FRANK, Circuit Judge.
1. Since Doehler was in default as to delivery of all the furniture covered by the contract, the government had the privilege, conferred by the reletting provision, to refuse to accept delivery in toto and to let a new contract for the 6,321 pieces, holding Doehler for the "excess cost." Doehler contends that the government could not exercise that privilege as to reletting with respect to part of the furniture, while calling on Doehler to deliver the balance, and that therefore Doehler cannot be held liable pursuant to the reletting provision. In effect, the argument is that, by its conduct, the government abandoned its rights under that provision. That contention is untenable. The government's voluntary relinquishment of a portion of its privilege was not an abandonment of the rest of it. Although we do not so decide, we may assume, arguendo, that Doehler might properly have refused to deliver the 677 pieces; but even if it were true that, in that respect, the government sought to
We may arrive at the same conclusion by another route: If we assume that the attempted exercise of the privilege, because partial, was invalid, then the notice of April 17-18 was an offer to Doehler by the government to exercise that privilege in part and to receive delivery from Doehler of the 677 pieces; assuming further that Doehler could properly have refused that offer and that, had it done so, the government, by reletting a contract for only 5,644 pieces, would have lost its rights under the reletting provision, the fact is that Doehler did not refuse but, on May 31, some six weeks after the notice, delivered the 677 pieces; accordingly, whatever Doehler's legal position might otherwise have been, it is surely now in no position to object to the enforcement of the reletting provision as to the 5,644 pieces.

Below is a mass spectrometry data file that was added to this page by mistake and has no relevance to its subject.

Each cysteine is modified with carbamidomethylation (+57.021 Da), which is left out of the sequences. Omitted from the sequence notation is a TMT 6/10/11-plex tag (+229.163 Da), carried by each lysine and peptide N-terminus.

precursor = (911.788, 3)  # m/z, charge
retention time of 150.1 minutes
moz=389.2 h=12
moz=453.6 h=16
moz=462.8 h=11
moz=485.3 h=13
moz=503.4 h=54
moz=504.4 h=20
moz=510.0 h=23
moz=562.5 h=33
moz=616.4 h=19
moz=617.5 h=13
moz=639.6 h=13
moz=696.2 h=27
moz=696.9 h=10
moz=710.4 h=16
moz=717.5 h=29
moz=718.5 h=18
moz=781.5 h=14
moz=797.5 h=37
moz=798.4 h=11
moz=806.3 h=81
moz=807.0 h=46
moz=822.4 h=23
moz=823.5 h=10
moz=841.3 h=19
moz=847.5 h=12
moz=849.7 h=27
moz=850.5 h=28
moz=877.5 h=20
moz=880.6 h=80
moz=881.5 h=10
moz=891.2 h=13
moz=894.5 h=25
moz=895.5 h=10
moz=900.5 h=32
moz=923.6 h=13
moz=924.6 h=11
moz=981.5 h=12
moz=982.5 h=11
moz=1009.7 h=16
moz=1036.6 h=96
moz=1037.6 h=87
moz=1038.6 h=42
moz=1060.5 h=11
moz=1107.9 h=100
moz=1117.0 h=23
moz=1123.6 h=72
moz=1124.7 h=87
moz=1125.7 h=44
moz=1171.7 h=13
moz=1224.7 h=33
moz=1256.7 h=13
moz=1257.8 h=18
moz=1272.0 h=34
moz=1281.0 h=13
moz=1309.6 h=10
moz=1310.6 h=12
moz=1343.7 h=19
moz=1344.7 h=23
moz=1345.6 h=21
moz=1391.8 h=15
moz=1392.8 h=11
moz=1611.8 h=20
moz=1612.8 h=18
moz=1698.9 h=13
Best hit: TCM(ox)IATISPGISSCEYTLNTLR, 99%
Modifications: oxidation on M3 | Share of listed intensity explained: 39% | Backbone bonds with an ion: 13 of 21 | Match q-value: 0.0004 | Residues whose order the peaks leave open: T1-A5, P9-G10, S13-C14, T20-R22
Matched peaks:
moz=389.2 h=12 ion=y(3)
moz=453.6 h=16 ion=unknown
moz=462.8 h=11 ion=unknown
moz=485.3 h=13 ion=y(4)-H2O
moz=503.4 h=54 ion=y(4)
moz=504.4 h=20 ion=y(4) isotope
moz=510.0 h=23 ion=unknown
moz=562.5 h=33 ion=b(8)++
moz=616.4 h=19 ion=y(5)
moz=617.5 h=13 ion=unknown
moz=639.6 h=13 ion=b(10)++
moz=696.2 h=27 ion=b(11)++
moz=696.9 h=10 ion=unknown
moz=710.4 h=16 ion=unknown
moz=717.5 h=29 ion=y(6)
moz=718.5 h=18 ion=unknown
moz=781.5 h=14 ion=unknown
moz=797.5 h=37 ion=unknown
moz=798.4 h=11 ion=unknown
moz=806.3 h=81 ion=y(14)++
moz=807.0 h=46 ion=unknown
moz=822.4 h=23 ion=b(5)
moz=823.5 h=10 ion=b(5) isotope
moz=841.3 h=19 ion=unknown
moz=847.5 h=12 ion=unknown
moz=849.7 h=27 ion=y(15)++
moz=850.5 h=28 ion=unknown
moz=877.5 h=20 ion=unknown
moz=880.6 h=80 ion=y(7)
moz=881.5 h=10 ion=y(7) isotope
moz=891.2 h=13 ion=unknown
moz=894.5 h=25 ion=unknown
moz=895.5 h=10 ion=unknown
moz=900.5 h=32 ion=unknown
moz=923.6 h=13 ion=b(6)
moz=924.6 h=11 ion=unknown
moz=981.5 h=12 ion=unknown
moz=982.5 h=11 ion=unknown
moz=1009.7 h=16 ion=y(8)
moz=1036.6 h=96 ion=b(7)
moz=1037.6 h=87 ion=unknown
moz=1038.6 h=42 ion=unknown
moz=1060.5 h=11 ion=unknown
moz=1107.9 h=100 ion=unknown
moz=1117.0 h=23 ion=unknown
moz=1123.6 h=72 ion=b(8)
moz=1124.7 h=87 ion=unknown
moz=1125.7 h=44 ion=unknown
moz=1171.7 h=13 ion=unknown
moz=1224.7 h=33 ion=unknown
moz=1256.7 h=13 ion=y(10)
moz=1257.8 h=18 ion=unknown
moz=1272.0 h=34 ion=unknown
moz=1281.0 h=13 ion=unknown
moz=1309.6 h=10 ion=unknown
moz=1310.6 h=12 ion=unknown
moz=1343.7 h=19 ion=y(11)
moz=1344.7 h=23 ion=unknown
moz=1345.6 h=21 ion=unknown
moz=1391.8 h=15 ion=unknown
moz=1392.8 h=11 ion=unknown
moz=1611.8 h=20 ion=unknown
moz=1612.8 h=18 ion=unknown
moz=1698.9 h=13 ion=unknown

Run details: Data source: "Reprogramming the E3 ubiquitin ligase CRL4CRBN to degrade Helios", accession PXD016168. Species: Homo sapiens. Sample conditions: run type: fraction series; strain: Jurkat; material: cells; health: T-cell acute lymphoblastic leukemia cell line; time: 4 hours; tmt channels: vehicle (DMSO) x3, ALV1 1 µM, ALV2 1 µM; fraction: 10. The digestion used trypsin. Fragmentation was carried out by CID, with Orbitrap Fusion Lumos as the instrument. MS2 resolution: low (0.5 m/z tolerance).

2. Doehler contends that the inclusion in the Equipment contract of the liquidated damage clause wiped out Doehler's liability for "excess cost" under the reletting provision, regardless of whether or not, in fact, that inclusion caused all or part of the increased price under the Equipment contract. For, argues Doehler, the addition of that clause was a material change which "affected the price as a matter of law." This alleged doctrine (reminiscent, in its rigid formality, of the rule in Shelley's case) finds no support in the cases; those cited by Doehler related to relet contracts calling for performance of work of a kind substantially different from that which the first contractor had agreed to perform or for the delivery of goods of a substantially different character.